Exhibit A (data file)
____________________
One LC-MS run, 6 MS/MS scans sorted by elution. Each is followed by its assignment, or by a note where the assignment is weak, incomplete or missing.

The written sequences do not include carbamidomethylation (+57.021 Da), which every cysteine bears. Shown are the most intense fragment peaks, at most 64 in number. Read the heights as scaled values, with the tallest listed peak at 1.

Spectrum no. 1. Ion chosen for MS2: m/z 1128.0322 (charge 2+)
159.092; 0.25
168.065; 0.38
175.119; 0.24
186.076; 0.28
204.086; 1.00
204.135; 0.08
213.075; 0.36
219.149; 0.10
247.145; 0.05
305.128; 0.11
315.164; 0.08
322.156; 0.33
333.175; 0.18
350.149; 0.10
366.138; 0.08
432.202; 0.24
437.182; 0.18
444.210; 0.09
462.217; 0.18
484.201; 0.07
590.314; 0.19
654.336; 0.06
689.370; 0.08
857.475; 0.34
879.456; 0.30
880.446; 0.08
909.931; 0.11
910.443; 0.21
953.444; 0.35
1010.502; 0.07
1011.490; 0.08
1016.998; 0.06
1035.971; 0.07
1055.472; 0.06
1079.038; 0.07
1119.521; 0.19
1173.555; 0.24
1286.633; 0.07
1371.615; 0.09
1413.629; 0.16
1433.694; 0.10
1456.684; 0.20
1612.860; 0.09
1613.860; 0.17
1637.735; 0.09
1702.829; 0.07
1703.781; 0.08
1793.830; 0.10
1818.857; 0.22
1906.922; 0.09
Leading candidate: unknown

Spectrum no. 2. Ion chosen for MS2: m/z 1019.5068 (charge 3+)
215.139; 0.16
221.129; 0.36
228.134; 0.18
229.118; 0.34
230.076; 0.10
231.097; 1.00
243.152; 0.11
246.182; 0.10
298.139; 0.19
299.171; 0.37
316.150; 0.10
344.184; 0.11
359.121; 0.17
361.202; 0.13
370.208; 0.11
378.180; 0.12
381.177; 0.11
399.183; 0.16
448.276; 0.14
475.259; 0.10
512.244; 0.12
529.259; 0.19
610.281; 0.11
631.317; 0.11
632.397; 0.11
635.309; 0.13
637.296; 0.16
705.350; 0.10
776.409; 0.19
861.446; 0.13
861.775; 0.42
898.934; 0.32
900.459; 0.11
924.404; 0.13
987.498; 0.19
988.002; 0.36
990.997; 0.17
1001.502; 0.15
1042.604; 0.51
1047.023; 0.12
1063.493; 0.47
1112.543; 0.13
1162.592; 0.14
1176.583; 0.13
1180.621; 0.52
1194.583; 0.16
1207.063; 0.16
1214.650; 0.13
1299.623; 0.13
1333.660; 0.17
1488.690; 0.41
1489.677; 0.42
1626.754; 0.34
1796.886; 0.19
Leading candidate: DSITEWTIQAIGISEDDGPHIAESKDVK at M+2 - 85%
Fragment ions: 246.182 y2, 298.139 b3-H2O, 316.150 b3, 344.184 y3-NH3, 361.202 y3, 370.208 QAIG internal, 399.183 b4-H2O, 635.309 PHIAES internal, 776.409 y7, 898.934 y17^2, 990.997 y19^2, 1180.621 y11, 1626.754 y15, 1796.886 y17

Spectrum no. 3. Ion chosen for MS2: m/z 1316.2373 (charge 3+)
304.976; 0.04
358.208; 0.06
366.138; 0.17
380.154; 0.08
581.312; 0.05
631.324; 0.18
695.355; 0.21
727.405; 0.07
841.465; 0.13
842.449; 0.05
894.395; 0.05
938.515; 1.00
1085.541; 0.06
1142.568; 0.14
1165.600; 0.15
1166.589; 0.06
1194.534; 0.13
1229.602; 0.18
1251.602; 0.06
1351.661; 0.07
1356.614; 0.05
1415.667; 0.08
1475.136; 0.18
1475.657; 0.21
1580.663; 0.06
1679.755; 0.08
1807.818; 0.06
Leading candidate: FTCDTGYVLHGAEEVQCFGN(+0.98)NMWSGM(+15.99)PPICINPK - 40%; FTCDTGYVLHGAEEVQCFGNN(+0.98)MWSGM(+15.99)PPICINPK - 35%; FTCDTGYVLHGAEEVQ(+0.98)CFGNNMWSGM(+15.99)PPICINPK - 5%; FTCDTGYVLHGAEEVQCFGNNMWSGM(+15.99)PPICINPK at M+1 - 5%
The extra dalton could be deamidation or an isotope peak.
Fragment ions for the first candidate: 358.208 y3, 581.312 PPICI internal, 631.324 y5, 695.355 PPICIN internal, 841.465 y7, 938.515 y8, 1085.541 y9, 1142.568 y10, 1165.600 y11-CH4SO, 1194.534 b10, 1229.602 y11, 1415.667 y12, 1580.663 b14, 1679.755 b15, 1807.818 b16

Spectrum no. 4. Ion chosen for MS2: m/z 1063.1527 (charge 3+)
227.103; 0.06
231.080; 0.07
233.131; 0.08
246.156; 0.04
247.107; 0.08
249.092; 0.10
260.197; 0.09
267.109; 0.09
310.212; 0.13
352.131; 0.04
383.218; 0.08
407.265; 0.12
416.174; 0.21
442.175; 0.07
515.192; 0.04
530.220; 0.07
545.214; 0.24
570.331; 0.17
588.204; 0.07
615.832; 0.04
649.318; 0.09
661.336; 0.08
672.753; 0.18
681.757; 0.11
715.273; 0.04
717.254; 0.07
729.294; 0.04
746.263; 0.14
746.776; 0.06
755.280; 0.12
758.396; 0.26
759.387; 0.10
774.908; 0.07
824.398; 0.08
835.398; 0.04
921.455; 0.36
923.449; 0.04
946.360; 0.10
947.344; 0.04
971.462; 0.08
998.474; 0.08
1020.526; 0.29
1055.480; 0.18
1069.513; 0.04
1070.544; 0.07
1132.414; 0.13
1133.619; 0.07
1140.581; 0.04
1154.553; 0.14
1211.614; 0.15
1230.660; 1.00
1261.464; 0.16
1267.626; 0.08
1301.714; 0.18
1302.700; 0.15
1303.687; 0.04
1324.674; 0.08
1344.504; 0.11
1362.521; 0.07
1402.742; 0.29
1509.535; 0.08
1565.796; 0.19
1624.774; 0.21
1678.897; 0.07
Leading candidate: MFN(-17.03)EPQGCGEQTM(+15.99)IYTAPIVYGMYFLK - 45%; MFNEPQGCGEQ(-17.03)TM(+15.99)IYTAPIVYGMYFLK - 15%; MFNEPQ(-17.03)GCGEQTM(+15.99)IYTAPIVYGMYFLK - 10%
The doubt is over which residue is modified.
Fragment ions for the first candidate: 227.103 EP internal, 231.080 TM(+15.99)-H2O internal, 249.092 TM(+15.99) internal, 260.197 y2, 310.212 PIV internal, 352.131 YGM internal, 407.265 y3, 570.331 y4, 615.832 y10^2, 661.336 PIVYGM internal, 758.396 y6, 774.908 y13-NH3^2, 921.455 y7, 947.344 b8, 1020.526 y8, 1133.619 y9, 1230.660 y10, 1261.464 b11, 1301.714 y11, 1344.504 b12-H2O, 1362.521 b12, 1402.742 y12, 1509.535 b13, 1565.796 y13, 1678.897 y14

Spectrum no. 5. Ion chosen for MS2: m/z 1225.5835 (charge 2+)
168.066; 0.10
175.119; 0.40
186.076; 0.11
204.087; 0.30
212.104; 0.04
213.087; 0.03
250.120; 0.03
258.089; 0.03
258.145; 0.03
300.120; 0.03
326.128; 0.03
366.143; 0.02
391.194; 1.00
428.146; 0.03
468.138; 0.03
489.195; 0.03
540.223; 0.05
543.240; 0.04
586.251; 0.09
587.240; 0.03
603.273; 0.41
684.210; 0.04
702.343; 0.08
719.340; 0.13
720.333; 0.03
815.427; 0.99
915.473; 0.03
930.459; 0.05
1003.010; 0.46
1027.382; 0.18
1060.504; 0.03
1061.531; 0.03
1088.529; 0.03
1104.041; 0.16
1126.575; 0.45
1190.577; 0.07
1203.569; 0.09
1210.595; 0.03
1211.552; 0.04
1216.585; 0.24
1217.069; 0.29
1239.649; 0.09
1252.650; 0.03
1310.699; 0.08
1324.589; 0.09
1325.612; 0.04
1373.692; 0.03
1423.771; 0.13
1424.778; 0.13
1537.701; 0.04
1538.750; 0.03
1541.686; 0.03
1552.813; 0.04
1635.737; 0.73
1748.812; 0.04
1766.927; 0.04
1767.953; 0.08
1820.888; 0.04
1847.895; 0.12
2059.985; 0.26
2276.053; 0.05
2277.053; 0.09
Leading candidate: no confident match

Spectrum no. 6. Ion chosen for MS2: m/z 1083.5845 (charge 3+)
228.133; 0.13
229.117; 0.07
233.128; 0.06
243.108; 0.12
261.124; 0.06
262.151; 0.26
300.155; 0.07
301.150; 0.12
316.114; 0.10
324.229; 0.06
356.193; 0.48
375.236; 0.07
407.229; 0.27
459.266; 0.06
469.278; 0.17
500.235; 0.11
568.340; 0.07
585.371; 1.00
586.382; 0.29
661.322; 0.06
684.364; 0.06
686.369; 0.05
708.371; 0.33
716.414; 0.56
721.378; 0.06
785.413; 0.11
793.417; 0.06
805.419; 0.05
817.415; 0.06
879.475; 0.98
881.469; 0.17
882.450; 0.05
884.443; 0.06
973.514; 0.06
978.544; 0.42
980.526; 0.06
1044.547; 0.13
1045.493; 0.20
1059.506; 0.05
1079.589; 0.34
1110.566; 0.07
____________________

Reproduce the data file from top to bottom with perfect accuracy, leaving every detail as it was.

One LC-MS run, 6 MS/MS scans sorted by elution. Each is followed by its assignment, or by a note where the assignment is weak, incomplete or missing.

The written sequences do not include carbamidomethylation (+57.021 Da), which every cysteine bears. Shown are the most intense fragment peaks, at most 64 in number. Read the heights as scaled values, with the tallest listed peak at 1.

Spectrum no. 1. Ion chosen for MS2: m/z 1128.0322 (charge 2+)
159.092; 0.25
168.065; 0.38
175.119; 0.24
186.076; 0.28
204.086; 1.00
204.135; 0.08
213.075; 0.36
219.149; 0.10
247.145; 0.05
305.128; 0.11
315.164; 0.08
322.156; 0.33
333.175; 0.18
350.149; 0.10
366.138; 0.08
432.202; 0.24
437.182; 0.18
444.210; 0.09
462.217; 0.18
484.201; 0.07
590.314; 0.19
654.336; 0.06
689.370; 0.08
857.475; 0.34
879.456; 0.30
880.446; 0.08
909.931; 0.11
910.443; 0.21
953.444; 0.35
1010.502; 0.07
1011.490; 0.08
1016.998; 0.06
1035.971; 0.07
1055.472; 0.06
1079.038; 0.07
1119.521; 0.19
1173.555; 0.24
1286.633; 0.07
1371.615; 0.09
1413.629; 0.16
1433.694; 0.10
1456.684; 0.20
1612.860; 0.09
1613.860; 0.17
1637.735; 0.09
1702.829; 0.07
1703.781; 0.08
1793.830; 0.10
1818.857; 0.22
1906.922; 0.09
Leading candidate: unknown

Spectrum no. 2. Ion chosen for MS2: m/z 1019.5068 (charge 3+)
215.139; 0.16
221.129; 0.36
228.134; 0.18
229.118; 0.34
230.076; 0.10
231.097; 1.00
243.152; 0.11
246.182; 0.10
298.139; 0.19
299.171; 0.37
316.150; 0.10
344.184; 0.11
359.121; 0.17
361.202; 0.13
370.208; 0.11
378.180; 0.12
381.177; 0.11
399.183; 0.16
448.276; 0.14
475.259; 0.10
512.244; 0.12
529.259; 0.19
610.281; 0.11
631.317; 0.11
632.397; 0.11
635.309; 0.13
637.296; 0.16
705.350; 0.10
776.409; 0.19
861.446; 0.13
861.775; 0.42
898.934; 0.32
900.459; 0.11
924.404; 0.13
987.498; 0.19
988.002; 0.36
990.997; 0.17
1001.502; 0.15
1042.604; 0.51
1047.023; 0.12
1063.493; 0.47
1112.543; 0.13
1162.592; 0.14
1176.583; 0.13
1180.621; 0.52
1194.583; 0.16
1207.063; 0.16
1214.650; 0.13
1299.623; 0.13
1333.660; 0.17
1488.690; 0.41
1489.677; 0.42
1626.754; 0.34
1796.886; 0.19
Leading candidate: DSITEWTIQAIGISEDDGPHIAESKDVK at M+2 - 85%
Fragment ions: 246.182 y2, 298.139 b3-H2O, 316.150 b3, 344.184 y3-NH3, 361.202 y3, 370.208 QAIG internal, 399.183 b4-H2O, 635.309 PHIAES internal, 776.409 y7, 898.934 y17^2, 990.997 y19^2, 1180.621 y11, 1626.754 y15, 1796.886 y17

Spectrum no. 3. Ion chosen for MS2: m/z 1316.2373 (charge 3+)
304.976; 0.04
358.208; 0.06
366.138; 0.17
380.154; 0.08
581.312; 0.05
631.324; 0.18
695.355; 0.21
727.405; 0.07
841.465; 0.13
842.449; 0.05
894.395; 0.05
938.515; 1.00
1085.541; 0.06
1142.568; 0.14
1165.600; 0.15
1166.589; 0.06
1194.534; 0.13
1229.602; 0.18
1251.602; 0.06
1351.661; 0.07
1356.614; 0.05
1415.667; 0.08
1475.136; 0.18
1475.657; 0.21
1580.663; 0.06
1679.755; 0.08
1807.818; 0.06
Leading candidate: FTCDTGYVLHGAEEVQCFGN(+0.98)NMWSGM(+15.99)PPICINPK - 40%; FTCDTGYVLHGAEEVQCFGNN(+0.98)MWSGM(+15.99)PPICINPK - 35%; FTCDTGYVLHGAEEVQ(+0.98)CFGNNMWSGM(+15.99)PPICINPK - 5%; FTCDTGYVLHGAEEVQCFGNNMWSGM(+15.99)PPICINPK at M+1 - 5%
The extra dalton could be deamidation or an isotope peak.
Fragment ions for the first candidate: 358.208 y3, 581.312 PPICI internal, 631.324 y5, 695.355 PPICIN internal, 841.465 y7, 938.515 y8, 1085.541 y9, 1142.568 y10, 1165.600 y11-CH4SO, 1194.534 b10, 1229.602 y11, 1415.667 y12, 1580.663 b14, 1679.755 b15, 1807.818 b16

Spectrum no. 4. Ion chosen for MS2: m/z 1063.1527 (charge 3+)
227.103; 0.06
231.080; 0.07
233.131; 0.08
246.156; 0.04
247.107; 0.08
249.092; 0.10
260.197; 0.09
267.109; 0.09
310.212; 0.13
352.131; 0.04
383.218; 0.08
407.265; 0.12
416.174; 0.21
442.175; 0.07
515.192; 0.04
530.220; 0.07
545.214; 0.24
570.331; 0.17
588.204; 0.07
615.832; 0.04
649.318; 0.09
661.336; 0.08
672.753; 0.18
681.757; 0.11
715.273; 0.04
717.254; 0.07
729.294; 0.04
746.263; 0.14
746.776; 0.06
755.280; 0.12
758.396; 0.26
759.387; 0.10
774.908; 0.07
824.398; 0.08
835.398; 0.04
921.455; 0.36
923.449; 0.04
946.360; 0.10
947.344; 0.04
971.462; 0.08
998.474; 0.08
1020.526; 0.29
1055.480; 0.18
1069.513; 0.04
1070.544; 0.07
1132.414; 0.13
1133.619; 0.07
1140.581; 0.04
1154.553; 0.14
1211.614; 0.15
1230.660; 1.00
1261.464; 0.16
1267.626; 0.08
1301.714; 0.18
1302.700; 0.15
1303.687; 0.04
1324.674; 0.08
1344.504; 0.11
1362.521; 0.07
1402.742; 0.29
1509.535; 0.08
1565.796; 0.19
1624.774; 0.21
1678.897; 0.07
Leading candidate: MFN(-17.03)EPQGCGEQTM(+15.99)IYTAPIVYGMYFLK - 45%; MFNEPQGCGEQ(-17.03)TM(+15.99)IYTAPIVYGMYFLK - 15%; MFNEPQ(-17.03)GCGEQTM(+15.99)IYTAPIVYGMYFLK - 10%
The doubt is over which residue is modified.
Fragment ions for the first candidate: 227.103 EP internal, 231.080 TM(+15.99)-H2O internal, 249.092 TM(+15.99) internal, 260.197 y2, 310.212 PIV internal, 352.131 YGM internal, 407.265 y3, 570.331 y4, 615.832 y10^2, 661.336 PIVYGM internal, 758.396 y6, 774.908 y13-NH3^2, 921.455 y7, 947.344 b8, 1020.526 y8, 1133.619 y9, 1230.660 y10, 1261.464 b11, 1301.714 y11, 1344.504 b12-H2O, 1362.521 b12, 1402.742 y12, 1509.535 b13, 1565.796 y13, 1678.897 y14

Spectrum no. 5. Ion chosen for MS2: m/z 1225.5835 (charge 2+)
168.066; 0.10
175.119; 0.40
186.076; 0.11
204.087; 0.30
212.104; 0.04
213.087; 0.03
250.120; 0.03
258.089; 0.03
258.145; 0.03
300.120; 0.03
326.128; 0.03
366.143; 0.02
391.194; 1.00
428.146; 0.03
468.138; 0.03
489.195; 0.03
540.223; 0.05
543.240; 0.04
586.251; 0.09
587.240; 0.03
603.273; 0.41
684.210; 0.04
702.343; 0.08
719.340; 0.13
720.333; 0.03
815.427; 0.99
915.473; 0.03
930.459; 0.05
1003.010; 0.46
1027.382; 0.18
1060.504; 0.03
1061.531; 0.03
1088.529; 0.03
1104.041; 0.16
1126.575; 0.45
1190.577; 0.07
1203.569; 0.09
1210.595; 0.03
1211.552; 0.04
1216.585; 0.24
1217.069; 0.29
1239.649; 0.09
1252.650; 0.03
1310.699; 0.08
1324.589; 0.09
1325.612; 0.04
1373.692; 0.03
1423.771; 0.13
1424.778; 0.13
1537.701; 0.04
1538.750; 0.03
1541.686; 0.03
1552.813; 0.04
1635.737; 0.73
1748.812; 0.04
1766.927; 0.04
1767.953; 0.08
1820.888; 0.04
1847.895; 0.12
2059.985; 0.26
2276.053; 0.05
2277.053; 0.09
Leading candidate: no confident match

Spectrum no. 6. Ion chosen for MS2: m/z 1083.5845 (charge 3+)
228.133; 0.13
229.117; 0.07
233.128; 0.06
243.108; 0.12
261.124; 0.06
262.151; 0.26
300.155; 0.07
301.150; 0.12
316.114; 0.10
324.229; 0.06
356.193; 0.48
375.236; 0.07
407.229; 0.27
459.266; 0.06
469.278; 0.17
500.235; 0.11
568.340; 0.07
585.371; 1.00
586.382; 0.29
661.322; 0.06
684.364; 0.06
686.369; 0.05
708.371; 0.33
716.414; 0.56
721.378; 0.06
785.413; 0.11
793.417; 0.06
805.419; 0.05
817.415; 0.06
879.475; 0.98
881.469; 0.17
882.450; 0.05
884.443; 0.06
973.514; 0.06
978.544; 0.42
980.526; 0.06
1044.547; 0.13
1045.493; 0.20
1059.506; 0.05
1079.589; 0.34
1110.566; 0.07